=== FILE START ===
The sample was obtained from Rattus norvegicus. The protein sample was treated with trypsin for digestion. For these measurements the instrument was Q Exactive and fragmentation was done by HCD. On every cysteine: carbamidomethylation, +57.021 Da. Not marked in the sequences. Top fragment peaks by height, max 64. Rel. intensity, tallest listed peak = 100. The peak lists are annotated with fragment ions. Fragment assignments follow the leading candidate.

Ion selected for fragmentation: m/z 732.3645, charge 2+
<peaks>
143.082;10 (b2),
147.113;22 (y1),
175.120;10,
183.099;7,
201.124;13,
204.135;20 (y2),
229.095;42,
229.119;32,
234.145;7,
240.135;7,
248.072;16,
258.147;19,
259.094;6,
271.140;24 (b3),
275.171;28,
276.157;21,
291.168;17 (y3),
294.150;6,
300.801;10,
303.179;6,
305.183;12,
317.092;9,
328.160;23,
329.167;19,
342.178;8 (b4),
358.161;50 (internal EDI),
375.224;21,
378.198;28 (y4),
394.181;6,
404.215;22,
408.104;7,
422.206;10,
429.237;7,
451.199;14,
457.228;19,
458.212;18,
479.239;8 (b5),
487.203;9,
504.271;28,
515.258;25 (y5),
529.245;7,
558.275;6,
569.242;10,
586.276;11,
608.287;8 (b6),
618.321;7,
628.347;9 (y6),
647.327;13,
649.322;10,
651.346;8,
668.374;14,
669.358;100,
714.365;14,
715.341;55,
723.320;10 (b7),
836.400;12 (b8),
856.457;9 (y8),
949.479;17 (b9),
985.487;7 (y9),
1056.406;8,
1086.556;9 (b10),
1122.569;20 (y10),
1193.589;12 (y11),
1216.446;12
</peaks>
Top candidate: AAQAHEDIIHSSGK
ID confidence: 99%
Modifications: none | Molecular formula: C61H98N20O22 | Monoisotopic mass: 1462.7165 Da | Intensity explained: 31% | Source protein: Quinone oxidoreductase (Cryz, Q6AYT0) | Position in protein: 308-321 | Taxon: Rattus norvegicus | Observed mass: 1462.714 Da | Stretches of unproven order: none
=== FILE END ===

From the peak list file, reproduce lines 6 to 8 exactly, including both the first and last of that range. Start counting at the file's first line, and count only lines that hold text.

175.120;10,
183.099;7,
201.124;13,